I don't know, though, that CPAs generally prohibit aircraft subs. RP puts 135s on AA Connection routes all the time presumably when that will not cause an oversale). If OO winds up in a situation where they have 4 contracted CR2 flights departing from a hub but have 3 CR2s and a CR7 available, they are going to send the CR7 on the flight booked to 60, not the one booked to 42.



I can't decide whether I miss the tulip or the bowling shoe more
User currently offlineTranspac787 From United States of America, joined Jul 2007, 3205 posts, RR: 13
Reply 14, posted (4 years 3 months 4 weeks 1 day 16 hours ago) and read 5658 times:

Quoting Cubsrule (Reply 13):
If OO winds up in a situation where they have 4 contracted CR2 flights departing from a hub but have 3 CR2s and a CR7 available, they are going to send the CR7 on the flight booked to 60, not the one booked to 42.

It's actually remarkably rare for us to do a CR2>CR7 swap. In four years I've only seen it done 3 times.


User currently offlineshamrock604 From Ireland, joined Sep 2007, 4167 posts, RR: 13
Reply 15, posted (4 years 3 months 4 weeks 1 day 15 hours ago) and read 5587 times:

It depends where in the world you are talking about.

Some European Regionals have a freer hand in this regard. The major may well have a hand in the decision, but might not have the casting vote!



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User currently offlineKingFriday013 From United States of America, joined May 2007, 1297 posts, RR: 9
Reply 16, posted (4 years 3 months 4 weeks 1 day 10 hours ago) and read 4478 times:

Quoting CRJ900 (Reply 2):
For instance, at CO, jets with max 50 seats are allowed for regional flying (E145/CR2)

Don't forget that Colgan Air flies 74-seat Q400s for Continental Connection.

CO's smallest mainline jet is the 737-500, right? They have 114 seats.

I think that the airlines do have some power over telling regional carriers which aircraft should fly which routes. For instance, US Airways flies BUF-ROC-BDL with a Colgan SF340. However, we know Colgan also has Q400s which they fly for CO -- and not for US at all. So I guess mainline carriers can limit the type of aircraft their regionals fly for them.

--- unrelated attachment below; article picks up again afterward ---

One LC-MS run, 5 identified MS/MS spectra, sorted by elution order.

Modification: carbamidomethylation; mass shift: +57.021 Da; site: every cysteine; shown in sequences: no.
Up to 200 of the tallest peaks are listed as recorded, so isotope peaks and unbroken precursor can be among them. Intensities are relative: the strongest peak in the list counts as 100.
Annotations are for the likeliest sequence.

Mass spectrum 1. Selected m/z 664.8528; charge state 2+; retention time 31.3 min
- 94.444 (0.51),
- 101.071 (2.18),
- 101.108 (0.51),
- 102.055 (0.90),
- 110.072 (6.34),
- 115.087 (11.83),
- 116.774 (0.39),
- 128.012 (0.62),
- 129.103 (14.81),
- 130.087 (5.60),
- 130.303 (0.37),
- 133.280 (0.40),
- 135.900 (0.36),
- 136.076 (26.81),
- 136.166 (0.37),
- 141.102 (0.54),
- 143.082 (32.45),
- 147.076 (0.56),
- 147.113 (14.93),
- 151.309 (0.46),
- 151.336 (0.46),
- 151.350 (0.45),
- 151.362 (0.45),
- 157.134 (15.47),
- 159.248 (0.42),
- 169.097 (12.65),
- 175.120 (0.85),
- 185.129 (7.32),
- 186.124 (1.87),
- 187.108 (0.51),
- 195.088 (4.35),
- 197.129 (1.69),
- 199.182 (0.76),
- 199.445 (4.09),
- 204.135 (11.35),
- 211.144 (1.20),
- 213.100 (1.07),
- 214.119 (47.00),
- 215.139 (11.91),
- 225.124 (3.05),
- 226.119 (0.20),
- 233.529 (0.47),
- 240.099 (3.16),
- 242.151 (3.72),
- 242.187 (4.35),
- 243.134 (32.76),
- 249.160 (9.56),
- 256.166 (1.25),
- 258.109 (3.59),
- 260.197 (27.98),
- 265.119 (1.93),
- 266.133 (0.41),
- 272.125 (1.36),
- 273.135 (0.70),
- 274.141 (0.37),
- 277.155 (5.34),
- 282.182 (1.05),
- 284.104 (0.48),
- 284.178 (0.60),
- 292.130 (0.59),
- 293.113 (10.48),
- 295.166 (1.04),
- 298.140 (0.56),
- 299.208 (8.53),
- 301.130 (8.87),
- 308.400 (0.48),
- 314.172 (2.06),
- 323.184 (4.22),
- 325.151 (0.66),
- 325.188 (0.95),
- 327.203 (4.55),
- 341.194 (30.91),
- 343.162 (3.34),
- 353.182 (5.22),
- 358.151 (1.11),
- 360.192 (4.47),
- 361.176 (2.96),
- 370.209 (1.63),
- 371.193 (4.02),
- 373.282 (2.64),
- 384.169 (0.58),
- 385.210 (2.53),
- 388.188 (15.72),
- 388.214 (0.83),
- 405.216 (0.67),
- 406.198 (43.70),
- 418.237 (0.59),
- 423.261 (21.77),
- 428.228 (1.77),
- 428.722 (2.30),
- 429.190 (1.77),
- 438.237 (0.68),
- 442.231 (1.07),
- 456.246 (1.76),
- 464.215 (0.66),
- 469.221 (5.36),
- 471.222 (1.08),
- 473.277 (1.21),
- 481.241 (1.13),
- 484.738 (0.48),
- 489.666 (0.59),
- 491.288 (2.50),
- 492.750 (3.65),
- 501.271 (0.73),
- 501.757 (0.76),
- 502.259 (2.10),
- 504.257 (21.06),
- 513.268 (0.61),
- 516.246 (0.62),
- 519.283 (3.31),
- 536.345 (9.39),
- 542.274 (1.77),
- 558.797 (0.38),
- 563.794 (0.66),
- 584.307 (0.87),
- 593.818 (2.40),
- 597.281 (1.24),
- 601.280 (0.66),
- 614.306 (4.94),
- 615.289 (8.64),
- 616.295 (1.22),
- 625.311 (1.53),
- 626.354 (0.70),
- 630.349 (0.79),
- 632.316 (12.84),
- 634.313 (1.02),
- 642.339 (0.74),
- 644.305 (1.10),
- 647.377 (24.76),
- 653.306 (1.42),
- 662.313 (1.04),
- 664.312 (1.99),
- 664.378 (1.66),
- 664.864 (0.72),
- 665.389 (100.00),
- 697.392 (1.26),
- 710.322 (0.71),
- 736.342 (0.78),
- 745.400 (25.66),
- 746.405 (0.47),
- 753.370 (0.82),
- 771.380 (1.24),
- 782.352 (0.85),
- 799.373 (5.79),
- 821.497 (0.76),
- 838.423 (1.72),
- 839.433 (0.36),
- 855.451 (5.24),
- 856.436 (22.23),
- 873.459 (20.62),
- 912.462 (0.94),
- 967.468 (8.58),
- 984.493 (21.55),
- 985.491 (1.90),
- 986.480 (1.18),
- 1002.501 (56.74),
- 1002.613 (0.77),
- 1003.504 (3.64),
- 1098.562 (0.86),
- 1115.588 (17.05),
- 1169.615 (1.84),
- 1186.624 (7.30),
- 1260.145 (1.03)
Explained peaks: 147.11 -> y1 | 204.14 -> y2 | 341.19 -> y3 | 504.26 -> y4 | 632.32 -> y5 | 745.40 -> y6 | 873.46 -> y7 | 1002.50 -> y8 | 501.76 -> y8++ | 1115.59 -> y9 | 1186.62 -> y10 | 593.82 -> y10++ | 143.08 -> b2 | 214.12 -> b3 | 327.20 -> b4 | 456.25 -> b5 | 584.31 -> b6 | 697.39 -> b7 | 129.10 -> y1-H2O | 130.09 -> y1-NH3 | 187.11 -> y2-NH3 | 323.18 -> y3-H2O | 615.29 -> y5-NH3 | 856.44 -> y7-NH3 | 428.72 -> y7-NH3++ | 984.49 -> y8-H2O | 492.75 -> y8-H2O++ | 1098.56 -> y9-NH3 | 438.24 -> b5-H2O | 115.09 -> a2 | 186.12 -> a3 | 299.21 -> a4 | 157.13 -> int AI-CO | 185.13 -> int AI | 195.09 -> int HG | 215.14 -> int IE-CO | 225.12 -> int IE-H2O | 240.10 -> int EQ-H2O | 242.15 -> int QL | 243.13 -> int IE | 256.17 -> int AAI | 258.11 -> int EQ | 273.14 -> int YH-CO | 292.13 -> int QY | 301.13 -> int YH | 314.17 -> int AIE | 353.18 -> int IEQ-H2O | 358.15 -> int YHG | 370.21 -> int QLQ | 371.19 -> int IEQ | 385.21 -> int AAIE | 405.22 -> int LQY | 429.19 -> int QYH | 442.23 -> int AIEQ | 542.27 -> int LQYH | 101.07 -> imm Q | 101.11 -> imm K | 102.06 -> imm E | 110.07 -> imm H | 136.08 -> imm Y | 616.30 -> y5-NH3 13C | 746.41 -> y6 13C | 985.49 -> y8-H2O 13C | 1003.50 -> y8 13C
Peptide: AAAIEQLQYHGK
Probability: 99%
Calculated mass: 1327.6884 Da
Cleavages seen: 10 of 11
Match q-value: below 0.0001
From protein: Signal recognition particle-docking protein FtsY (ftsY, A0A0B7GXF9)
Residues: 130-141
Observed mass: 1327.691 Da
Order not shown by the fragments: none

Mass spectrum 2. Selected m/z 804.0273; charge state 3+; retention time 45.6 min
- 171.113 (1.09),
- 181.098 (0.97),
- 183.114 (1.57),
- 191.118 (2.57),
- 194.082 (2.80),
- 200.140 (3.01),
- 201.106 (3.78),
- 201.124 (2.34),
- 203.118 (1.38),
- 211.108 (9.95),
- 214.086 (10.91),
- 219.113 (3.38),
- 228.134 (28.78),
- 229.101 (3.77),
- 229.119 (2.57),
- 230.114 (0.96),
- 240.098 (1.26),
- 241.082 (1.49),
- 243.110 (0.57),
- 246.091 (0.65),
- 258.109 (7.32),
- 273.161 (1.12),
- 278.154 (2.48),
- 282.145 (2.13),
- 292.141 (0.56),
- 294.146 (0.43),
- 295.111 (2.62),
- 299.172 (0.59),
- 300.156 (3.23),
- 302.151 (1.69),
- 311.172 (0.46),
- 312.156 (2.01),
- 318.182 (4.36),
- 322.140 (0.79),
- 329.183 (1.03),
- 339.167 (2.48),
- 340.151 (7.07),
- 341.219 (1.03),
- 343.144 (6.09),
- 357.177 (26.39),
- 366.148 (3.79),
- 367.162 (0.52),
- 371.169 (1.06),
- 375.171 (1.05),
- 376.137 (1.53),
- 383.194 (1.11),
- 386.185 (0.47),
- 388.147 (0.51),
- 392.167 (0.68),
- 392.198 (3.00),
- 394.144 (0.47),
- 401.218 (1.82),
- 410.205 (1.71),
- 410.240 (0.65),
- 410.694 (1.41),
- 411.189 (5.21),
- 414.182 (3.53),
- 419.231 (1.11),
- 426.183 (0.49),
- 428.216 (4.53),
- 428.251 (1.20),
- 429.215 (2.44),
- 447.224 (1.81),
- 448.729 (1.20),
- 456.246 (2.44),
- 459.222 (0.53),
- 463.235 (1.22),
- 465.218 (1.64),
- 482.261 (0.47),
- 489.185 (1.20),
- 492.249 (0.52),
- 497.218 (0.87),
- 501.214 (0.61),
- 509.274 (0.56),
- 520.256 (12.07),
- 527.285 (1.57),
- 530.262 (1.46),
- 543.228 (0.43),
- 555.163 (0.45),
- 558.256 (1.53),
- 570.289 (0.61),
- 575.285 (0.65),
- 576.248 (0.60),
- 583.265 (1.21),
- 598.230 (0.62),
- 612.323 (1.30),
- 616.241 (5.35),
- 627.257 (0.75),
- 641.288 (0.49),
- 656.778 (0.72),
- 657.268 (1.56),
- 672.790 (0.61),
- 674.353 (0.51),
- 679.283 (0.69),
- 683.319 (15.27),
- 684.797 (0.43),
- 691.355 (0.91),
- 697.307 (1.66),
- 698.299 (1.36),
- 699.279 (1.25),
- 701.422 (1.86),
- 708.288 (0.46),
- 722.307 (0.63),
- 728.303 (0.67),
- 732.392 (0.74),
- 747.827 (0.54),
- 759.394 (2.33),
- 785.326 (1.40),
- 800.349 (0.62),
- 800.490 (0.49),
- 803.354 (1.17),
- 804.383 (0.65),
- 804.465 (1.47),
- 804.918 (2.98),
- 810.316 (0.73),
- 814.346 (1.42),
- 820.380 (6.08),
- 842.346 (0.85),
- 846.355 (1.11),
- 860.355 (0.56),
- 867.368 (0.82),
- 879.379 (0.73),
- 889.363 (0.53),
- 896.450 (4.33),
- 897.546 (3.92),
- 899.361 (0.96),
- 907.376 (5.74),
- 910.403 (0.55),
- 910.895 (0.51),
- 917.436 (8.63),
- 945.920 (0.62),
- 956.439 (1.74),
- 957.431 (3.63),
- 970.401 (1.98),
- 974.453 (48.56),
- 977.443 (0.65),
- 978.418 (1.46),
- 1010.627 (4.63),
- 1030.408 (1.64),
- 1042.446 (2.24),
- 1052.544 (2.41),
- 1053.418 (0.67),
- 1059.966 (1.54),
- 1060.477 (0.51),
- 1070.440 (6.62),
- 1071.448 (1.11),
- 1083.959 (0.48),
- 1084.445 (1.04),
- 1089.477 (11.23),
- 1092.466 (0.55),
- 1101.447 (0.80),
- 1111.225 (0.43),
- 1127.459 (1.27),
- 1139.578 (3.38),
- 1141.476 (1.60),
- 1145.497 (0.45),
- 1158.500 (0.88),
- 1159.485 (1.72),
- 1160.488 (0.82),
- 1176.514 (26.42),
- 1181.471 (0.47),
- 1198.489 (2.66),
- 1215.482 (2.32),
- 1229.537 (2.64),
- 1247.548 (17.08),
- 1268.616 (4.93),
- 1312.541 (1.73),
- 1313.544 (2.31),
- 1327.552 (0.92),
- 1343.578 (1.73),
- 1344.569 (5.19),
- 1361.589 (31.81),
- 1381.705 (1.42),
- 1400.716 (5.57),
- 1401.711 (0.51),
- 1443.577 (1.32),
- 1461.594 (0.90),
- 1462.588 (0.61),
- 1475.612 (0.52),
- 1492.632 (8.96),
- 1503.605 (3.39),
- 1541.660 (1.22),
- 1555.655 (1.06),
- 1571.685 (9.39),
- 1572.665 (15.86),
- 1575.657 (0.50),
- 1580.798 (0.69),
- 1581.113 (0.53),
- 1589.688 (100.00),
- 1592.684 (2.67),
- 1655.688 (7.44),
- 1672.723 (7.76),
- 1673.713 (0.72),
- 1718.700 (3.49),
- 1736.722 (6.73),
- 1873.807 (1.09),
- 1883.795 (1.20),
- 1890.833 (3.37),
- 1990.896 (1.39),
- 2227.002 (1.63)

-J.



Tho' I've belted you an' flayed you, By the livin' Gawd that made you, You're a better man than I am, Gunga Din!
User currently offlineBMI727 From United States of America, joined Feb 2009, 15735 posts, RR: 26
Reply 17, posted (4 years 3 months 4 weeks 1 day 10 hours ago) and read 4381 times:

Quoting KingFriday013 (Reply 16):

It isn't just planes for them, but the others on the regional's certificate, which is why RAH has multiple subsidiaries.



Why do Aerospace Engineering students have to turn things in on time?
User currently offlineVC10er From United States of America, joined Feb 2007, 2885 posts, RR: 10
Reply 18, posted (4 years 3 months 3 weeks 6 days 6 hours ago) and read 2456 times:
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From a customer standpoint United is United and CO is CO and Delta is Delta. Most go by what ticket they buy, what's painted on a plane and when the FA says "welome aboard United 1234 to Manalapan New Jersey"
that said a new clean E170 is a lot better a flying experience than an old E145 or an unheard of prop.
If I could make the numbers work, and I wanted to be the best North American airline, I'd want my pax on a nice plane always.



The world is missing love, let's use our flights to spread it!